I think we've all heard that age old addage: when you're young you don't have money but have plenty of time and when you get older you have a lot more money but a lot less time. For a while now as I've grown older myself I've been increasingly feeling the effects of being pushed in the direction of the latter. Buying new games is not an issue anymore, but dedicating time to them is. I honestly see the roguelite genre as a young mans game. They require time, dedication and fast reflexes are definitely a huge bonus. That is not to say that getting older is going to cut you off from those type of games entirely. Matt Rorie, with all due respect, is no spring chicken but he has honed his Spelunky skills to a fine edge and can clear that game quite consistently. Not all of us are as lucky to be born perfect human specimen.. unfortunately.
I've dabbled with roguelites for a while now trying the popular titles and always dropping them very early on. Dead Cells took the world by storm and I struggled to get past the second boss and in fact never did so. The idea of having to clear those early stages and that first boss just to get an attempt at the second one seemed exhausting. I've always favored linear, bespoke, iterative game models. Specifically I enjoy the feeling of growing stronger in games thanks to skills and stats you've earned along the way. Less Dead Cells and more Hyper Light Drifter. I understand the appeal of actually getting better at the game instead of pumping up arbitrary stats in order to get ahead. That must really feel satisfying, but I no longer have the time, patience and possibly the dexterity to go that route. Most recently I've started checking out ScourgeBringer through Game Pass. The game has a great presentation and a unique combat system that has you bouncing from enemy to enemy in a stylish mid-air ballet. I'm not sure how it ranks in terms of harshness in the genre, but I know that despite enjoying my time with it I will eventually just have to put it down. ScourgeBringer like many roguelites requires you to beat the entire game in one go. As far as I know there are no shortcuts and each run begins at the very beginning. Each run first tasks you with locating the sub-boss of the "zone" by traversing randomized rooms in a square grid and then defeating the main boss of the zone known as a "judge" in order to move on to the next biome. At this point I can reliably get to the second boss and I've actually come pretty close to beating him. That said, the idea that I will have to repeat this ever increasing journey for each new area is deflating. I simply don't have the time or dedication to put into this game in order to get it done. I'd like to, but it's not likely to happen.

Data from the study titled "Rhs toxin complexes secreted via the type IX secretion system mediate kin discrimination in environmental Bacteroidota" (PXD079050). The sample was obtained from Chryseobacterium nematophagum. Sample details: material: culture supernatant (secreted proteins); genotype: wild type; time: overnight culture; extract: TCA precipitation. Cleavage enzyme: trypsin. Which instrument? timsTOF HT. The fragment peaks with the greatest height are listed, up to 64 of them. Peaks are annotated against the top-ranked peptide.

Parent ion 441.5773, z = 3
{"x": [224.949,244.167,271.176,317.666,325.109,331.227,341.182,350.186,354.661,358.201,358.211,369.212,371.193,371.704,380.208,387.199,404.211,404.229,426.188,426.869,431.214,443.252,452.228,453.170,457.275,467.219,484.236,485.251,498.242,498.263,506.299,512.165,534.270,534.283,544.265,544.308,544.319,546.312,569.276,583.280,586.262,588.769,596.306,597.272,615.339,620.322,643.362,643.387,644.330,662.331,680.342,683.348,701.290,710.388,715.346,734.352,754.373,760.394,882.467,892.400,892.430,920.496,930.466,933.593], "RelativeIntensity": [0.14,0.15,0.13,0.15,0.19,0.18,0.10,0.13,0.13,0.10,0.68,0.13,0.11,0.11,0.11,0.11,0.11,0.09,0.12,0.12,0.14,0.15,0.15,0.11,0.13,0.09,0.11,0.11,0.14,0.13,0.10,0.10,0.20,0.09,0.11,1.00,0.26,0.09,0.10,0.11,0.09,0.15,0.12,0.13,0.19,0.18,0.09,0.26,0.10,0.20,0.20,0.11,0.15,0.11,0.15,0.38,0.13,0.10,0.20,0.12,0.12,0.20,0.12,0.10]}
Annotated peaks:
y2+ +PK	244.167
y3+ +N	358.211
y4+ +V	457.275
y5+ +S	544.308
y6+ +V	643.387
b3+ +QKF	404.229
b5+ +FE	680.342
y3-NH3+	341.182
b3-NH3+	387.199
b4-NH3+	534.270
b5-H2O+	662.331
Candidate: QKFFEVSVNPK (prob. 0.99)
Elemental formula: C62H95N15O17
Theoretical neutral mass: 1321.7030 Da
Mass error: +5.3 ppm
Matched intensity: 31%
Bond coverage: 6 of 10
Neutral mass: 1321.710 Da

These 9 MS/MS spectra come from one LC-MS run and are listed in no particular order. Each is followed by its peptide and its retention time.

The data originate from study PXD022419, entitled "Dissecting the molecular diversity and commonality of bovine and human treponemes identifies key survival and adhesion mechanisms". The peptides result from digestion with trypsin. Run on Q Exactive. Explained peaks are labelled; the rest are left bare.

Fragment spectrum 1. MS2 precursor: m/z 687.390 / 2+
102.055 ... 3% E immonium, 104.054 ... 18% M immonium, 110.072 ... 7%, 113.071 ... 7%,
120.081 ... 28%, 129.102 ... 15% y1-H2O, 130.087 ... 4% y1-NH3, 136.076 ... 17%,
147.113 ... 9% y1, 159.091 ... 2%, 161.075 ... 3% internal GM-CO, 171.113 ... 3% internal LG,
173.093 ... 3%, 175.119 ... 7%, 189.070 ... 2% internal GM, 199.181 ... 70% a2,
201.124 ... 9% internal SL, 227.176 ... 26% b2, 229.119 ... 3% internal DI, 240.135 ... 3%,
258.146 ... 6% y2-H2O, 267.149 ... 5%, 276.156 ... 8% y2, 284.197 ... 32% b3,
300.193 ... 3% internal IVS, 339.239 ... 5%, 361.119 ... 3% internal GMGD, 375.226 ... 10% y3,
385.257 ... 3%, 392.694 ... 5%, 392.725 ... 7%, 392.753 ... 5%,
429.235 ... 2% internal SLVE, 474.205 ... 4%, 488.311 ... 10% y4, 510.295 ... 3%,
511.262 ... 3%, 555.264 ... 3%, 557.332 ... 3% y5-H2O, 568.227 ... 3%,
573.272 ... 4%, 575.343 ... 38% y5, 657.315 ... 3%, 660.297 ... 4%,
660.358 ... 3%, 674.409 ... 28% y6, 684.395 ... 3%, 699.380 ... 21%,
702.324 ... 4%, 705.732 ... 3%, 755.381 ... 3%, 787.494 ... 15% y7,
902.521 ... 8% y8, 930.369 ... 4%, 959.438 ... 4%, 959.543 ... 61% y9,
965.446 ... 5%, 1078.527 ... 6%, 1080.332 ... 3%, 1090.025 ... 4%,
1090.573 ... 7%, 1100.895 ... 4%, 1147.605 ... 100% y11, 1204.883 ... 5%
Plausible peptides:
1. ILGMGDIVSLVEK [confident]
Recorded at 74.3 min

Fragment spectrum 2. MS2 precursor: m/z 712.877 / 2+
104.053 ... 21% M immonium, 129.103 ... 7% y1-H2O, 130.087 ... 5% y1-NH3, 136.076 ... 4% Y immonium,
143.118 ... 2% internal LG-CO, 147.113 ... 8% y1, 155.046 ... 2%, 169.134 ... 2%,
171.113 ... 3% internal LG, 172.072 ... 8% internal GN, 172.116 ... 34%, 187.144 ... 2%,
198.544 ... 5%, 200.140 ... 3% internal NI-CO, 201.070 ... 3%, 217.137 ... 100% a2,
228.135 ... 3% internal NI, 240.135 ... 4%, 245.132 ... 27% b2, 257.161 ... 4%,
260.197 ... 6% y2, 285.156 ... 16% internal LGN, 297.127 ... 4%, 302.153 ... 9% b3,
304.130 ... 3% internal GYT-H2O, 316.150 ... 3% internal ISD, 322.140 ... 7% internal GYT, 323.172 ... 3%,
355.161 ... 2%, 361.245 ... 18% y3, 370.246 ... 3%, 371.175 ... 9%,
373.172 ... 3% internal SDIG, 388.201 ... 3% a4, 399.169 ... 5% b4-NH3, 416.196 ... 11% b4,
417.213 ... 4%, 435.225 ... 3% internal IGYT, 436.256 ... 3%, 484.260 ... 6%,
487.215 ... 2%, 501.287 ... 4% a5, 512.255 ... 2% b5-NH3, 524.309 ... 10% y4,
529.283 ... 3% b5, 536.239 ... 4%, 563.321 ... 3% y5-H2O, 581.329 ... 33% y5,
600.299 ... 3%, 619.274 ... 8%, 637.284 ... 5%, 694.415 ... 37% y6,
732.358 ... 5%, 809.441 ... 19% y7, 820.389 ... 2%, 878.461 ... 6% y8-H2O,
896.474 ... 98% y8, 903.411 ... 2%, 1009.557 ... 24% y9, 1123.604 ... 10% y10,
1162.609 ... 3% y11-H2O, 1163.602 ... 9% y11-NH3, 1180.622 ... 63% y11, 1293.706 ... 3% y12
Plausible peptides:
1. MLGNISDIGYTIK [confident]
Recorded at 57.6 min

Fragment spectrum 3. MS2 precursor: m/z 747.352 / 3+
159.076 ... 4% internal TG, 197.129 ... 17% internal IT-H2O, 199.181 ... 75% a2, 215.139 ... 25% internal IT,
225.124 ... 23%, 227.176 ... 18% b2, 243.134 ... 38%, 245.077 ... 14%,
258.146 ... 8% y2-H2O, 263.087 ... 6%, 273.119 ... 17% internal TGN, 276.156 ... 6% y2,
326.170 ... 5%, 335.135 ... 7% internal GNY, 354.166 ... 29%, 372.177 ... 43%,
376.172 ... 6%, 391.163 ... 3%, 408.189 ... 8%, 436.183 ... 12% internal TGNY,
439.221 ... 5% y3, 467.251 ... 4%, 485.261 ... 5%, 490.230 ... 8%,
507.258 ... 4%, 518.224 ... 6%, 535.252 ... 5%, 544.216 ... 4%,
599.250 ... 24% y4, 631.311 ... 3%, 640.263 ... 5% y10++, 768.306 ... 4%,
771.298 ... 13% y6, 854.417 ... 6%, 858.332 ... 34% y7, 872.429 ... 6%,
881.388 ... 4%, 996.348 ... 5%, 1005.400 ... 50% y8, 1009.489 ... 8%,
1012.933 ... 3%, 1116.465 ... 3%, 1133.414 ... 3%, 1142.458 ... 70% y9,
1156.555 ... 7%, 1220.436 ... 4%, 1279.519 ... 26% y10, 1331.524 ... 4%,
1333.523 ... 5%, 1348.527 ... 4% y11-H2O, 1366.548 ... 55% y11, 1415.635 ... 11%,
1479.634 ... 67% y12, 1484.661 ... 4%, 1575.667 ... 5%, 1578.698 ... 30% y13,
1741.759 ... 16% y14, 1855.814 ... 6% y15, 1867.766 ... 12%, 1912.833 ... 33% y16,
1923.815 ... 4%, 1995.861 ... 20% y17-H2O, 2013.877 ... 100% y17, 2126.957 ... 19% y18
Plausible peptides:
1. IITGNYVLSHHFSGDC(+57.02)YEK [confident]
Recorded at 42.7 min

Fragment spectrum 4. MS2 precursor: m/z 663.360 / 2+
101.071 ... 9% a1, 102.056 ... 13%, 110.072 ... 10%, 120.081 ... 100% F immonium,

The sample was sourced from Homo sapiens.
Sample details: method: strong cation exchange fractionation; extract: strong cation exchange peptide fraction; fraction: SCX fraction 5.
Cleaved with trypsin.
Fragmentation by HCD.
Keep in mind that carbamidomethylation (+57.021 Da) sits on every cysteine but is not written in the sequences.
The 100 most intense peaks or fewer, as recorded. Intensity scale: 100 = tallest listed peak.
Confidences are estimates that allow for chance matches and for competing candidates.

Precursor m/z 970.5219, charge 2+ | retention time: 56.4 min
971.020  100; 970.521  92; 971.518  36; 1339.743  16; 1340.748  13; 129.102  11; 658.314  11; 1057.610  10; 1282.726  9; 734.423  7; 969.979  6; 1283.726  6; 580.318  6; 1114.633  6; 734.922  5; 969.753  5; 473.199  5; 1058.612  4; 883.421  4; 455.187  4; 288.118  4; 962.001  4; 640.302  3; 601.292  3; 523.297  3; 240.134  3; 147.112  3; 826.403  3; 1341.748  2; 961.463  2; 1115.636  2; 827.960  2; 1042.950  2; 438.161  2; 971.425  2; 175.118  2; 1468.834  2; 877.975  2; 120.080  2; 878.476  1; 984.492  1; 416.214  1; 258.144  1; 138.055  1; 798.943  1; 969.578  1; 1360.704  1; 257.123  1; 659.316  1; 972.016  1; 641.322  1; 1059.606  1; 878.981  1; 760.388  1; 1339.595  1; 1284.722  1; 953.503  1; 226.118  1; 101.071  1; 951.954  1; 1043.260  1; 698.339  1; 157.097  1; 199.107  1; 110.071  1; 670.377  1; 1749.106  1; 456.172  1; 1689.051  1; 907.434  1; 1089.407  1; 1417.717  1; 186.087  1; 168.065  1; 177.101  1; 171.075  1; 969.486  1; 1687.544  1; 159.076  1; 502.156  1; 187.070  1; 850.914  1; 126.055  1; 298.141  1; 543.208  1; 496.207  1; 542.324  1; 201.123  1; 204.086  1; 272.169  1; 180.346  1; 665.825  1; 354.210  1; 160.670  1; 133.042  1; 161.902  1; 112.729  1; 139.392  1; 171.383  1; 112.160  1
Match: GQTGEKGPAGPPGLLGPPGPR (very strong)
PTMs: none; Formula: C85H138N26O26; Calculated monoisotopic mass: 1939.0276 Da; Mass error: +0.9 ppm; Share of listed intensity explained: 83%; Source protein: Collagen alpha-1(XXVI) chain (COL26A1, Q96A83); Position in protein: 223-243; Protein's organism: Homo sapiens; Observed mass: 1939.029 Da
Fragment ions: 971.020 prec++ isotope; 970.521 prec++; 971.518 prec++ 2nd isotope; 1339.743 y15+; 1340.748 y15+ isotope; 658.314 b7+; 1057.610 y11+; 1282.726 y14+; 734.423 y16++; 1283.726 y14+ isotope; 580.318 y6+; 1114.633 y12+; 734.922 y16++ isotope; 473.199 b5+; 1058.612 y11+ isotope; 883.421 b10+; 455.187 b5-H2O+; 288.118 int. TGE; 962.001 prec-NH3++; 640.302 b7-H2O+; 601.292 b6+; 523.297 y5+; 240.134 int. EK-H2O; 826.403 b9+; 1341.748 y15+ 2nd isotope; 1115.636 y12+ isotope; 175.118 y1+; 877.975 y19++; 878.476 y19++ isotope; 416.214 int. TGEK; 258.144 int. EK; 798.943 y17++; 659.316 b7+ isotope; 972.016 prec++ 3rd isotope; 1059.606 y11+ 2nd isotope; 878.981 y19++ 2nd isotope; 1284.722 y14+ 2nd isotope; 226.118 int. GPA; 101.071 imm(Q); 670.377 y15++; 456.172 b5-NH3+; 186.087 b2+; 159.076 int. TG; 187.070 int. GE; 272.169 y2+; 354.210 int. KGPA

I've actually bought Hades and haven't tried it yet but I have heard that it is possible for folks like me to get through it. I'm definitely looking forward to trying and I hope that it can maybe be the first one of these that I stick to. I'm honestly kind of jealous of people that can find the joy in these games that I simply cannot. Seems like hitting gold when you do encounter a really good one as you get so many hours of fun out of it. They say not all games are for everyone and I just don't think I'm cut out for the genre, but I do wonder if these types of games were around when I was in my late teens back when I had all the time in the world would I be of a different opinion.